Article thumbnail
Location of Repository

Teachers' attempts to integrate research-based principles into the teaching of numeracy with post-16 learners

By Jon Swain and Malcolm Swan

Abstract

This paper describes some outcomes of a nine-month design-based research study into the professional development of 24 numeracy teachers with post-16 learners. The teachers were encouraged to integrate eight research-based teaching principles into their classroom practices as they implemented a set of discussion-based mathematics learning resources. A mixed methods approach was used to evaluate the outcomes, including interviews and classroom observation. The paper examines: teachers’ perceptions of the project; the reasons why they found some pedagogical principles more difficult to incorporate than others and the factors that enabled and impeded their use of the learning resources. In particular it is noted that the principles that teachers considered to be most important were not the ones that they were observed using most effectively. The paper concludes by considering the implications of the research for initial and continuing teacher education

Year: 2009
OAI identifier: oai:eprints.ioe.ac.uk.oai2:3863

Suggested articles

Citations

  1. (2003). Adult Numeracy: Review of research and related literature. London: National Research and Development Centre for adult literacy and numeracy.
  2. (1987). Better Mathematics: A Curriculum Development Study.
  3. (2005). Changes to adult learners’ identities through learning numeracy,
  4. (2006). Collaborative Learning in Mathematics: A Challenge to our Beliefs and Practices. London: National Institute for Adult and Continuing Education (NIACE); National Research and Development Centre for adult literacy and numeracy (NRDC).
  5. (1986). Constraints on teacher change,
  6. (1992). Design Experiments: Theoretical and methodological challenges in creating complex interventions in classroom settings.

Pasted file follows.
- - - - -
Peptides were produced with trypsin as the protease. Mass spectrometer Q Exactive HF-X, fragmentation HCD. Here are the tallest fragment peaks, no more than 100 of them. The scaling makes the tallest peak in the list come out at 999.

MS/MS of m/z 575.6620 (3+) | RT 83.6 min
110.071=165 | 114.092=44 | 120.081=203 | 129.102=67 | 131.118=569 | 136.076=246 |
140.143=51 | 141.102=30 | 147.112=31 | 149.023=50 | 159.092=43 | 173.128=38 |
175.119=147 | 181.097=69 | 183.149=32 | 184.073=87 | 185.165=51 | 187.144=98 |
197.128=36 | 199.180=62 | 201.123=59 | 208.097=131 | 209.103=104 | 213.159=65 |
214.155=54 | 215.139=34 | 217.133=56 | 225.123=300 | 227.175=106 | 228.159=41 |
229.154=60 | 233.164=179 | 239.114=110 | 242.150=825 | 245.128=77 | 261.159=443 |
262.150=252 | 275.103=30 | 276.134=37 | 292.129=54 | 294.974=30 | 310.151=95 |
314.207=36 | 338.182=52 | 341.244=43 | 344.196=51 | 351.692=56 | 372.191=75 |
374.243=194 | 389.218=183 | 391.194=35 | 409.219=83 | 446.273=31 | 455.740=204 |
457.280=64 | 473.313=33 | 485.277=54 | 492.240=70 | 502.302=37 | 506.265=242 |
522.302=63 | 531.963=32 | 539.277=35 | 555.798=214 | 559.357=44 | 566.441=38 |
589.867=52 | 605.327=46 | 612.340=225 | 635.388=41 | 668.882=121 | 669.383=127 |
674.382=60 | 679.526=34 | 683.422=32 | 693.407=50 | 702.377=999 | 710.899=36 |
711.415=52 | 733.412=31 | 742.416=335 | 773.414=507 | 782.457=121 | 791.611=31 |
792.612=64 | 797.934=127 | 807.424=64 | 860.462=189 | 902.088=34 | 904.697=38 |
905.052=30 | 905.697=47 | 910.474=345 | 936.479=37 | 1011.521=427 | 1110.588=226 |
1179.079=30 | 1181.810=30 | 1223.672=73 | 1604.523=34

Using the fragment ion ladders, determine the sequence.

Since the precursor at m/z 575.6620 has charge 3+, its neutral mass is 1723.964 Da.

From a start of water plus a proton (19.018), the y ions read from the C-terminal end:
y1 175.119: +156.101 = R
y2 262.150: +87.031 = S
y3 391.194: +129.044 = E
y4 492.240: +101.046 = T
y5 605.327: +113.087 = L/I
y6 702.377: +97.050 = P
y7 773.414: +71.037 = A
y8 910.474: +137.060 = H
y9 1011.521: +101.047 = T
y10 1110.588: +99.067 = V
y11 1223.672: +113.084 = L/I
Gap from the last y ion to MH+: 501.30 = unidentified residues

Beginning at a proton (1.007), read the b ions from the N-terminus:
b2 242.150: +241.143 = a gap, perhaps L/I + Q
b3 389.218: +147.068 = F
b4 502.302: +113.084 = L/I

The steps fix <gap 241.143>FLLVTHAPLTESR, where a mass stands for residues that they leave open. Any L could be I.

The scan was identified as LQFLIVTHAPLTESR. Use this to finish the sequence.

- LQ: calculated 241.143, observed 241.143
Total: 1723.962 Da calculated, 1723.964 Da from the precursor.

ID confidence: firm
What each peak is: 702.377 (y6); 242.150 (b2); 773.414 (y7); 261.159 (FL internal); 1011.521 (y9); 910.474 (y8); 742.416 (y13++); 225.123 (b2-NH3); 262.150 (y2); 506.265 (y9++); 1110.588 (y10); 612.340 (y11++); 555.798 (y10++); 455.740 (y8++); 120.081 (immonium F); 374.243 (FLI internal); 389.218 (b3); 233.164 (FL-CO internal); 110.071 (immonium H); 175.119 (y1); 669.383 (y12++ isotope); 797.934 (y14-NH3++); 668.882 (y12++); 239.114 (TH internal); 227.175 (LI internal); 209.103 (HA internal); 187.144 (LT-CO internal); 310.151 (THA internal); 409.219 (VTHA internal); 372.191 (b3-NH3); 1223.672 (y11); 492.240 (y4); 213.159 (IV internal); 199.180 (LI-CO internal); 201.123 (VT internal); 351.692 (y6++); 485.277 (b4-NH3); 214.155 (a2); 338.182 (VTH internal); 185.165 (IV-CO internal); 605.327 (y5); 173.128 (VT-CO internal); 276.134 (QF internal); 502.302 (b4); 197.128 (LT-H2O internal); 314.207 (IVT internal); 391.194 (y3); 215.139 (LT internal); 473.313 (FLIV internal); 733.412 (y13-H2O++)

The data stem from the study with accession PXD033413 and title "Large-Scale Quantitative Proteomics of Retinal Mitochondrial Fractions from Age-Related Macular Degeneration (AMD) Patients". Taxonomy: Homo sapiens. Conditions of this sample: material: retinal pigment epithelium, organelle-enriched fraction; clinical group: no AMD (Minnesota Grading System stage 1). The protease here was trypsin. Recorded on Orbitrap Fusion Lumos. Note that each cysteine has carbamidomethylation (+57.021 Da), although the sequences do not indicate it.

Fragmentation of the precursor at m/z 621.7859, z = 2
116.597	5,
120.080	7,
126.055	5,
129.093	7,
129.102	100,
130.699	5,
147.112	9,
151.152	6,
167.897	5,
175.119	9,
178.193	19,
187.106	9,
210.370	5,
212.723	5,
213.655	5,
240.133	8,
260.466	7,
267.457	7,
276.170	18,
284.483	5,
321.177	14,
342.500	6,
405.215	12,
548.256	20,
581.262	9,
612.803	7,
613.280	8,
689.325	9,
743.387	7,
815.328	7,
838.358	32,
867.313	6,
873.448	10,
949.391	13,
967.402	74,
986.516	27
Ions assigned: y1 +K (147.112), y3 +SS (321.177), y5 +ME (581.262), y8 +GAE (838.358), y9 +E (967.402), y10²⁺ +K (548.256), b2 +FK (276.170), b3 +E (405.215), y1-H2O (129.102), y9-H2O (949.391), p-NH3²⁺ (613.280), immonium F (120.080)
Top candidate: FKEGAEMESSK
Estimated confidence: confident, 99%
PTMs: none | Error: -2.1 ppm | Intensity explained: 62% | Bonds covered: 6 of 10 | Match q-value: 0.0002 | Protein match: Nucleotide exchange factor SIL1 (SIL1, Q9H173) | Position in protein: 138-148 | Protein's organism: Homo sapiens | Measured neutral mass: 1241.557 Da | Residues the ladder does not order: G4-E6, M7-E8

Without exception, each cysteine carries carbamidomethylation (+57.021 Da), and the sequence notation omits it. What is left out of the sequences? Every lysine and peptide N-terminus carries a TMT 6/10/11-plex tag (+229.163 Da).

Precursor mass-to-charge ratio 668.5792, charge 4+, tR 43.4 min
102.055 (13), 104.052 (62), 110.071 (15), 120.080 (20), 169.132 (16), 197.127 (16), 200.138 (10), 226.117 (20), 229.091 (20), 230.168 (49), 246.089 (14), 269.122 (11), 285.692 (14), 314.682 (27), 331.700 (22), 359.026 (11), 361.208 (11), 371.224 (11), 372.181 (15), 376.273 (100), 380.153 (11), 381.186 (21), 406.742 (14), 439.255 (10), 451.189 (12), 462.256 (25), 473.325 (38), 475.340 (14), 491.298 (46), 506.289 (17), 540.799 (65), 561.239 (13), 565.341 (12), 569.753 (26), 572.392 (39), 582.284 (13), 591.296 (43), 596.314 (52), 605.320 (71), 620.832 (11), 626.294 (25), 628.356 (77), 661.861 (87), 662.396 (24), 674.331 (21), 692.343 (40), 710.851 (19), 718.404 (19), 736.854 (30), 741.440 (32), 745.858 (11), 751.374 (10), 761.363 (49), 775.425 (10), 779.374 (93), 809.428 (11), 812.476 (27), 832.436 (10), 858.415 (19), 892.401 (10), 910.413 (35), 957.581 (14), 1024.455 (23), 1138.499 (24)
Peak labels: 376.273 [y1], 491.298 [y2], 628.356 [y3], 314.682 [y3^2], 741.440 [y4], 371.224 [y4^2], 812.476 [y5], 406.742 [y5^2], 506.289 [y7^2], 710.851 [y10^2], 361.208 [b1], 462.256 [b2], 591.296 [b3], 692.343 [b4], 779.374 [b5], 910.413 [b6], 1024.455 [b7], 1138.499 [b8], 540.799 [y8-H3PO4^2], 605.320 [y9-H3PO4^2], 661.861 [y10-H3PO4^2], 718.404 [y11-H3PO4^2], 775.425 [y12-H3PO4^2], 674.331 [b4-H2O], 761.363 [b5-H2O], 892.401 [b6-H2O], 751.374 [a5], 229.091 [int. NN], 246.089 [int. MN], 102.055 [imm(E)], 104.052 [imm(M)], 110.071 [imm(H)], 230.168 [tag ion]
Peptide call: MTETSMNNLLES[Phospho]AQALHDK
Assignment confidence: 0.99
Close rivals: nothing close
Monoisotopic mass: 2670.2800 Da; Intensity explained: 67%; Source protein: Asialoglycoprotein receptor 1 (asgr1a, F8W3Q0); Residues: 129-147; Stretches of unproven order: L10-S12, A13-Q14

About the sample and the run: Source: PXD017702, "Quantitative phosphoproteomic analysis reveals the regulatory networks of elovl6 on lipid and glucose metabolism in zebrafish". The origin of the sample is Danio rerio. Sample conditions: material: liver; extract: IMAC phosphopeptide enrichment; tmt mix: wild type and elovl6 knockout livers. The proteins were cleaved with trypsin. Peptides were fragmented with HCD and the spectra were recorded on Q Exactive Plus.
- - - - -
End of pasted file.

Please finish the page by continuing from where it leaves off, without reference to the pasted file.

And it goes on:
7. (2002). Design research for sustained innovation. Cognitive studies,
  8. (2007). Education, Policy and Social
  9. (1997). Effective Teachers of Numeracy, Final Report.
  10. (2002). Formative Assessment in Lifelong learning.
  11. (2000). Gendering Change?' Management, masculinity and the dynamics of incorporation,
  12. (2005). How Teachers Learn and Develop,
  13. (2005). Improving Learning in Mathematics. Standards Unit, Teaching and Learning Division.
  14. (1998). Inside the black box : raising standards through classroom assessment. London: King's College London School of Education.
  15. (1987). Knowledge and Teaching: Foundations of the new reform.
  16. (2005). Mathematical stories: why do more boys than girls choose to study mathematics at AS level in England? doi
  17. (1988). NCTM Curriculum and Evaluation Standards for School Mathematics: Responses from the Research Community. doi
  18. (2003). New Labour, new professionalism, in: J. Satterthwaite et al., (Eds) Discourse, power and resistance. Stoke on Trent,
  19. (2005). On the making and taking of professionalism in the further education workplace,
  20. (2003). Situating Teachers'
  21. (1998). State Policy and Classroom Performance: mathematics reform in
  22. (2005). Studying Changes in the Practice of Two Teachers Developing Assessment for Learning, Teacher Development,
  23. (2004). Teaching in Further Education: new perspectives for a changing context. London: Institute of Education.
  24. (1991). The New Meaning of Educational Change.
  25. (1999). The Role of Pre-service Education,
  26. (2003). Theme issue: The role of design in educational research.
  27. (2007). Thinking through Mathematics: Strategies for Teaching and Learning, National Research and Development Centre for adult literacy and numeracy, Department for Education and Skills, London. (http://www.ncetm.org.uk/) Ofsted.
  28. (2007). Thinking Through Mathematics.
  29. (1992). Towards a design science in education,
  30. (2000). Words and Minds.

To submit an update or takedown request for this paper, please submit an Update/Correction/Removal Request.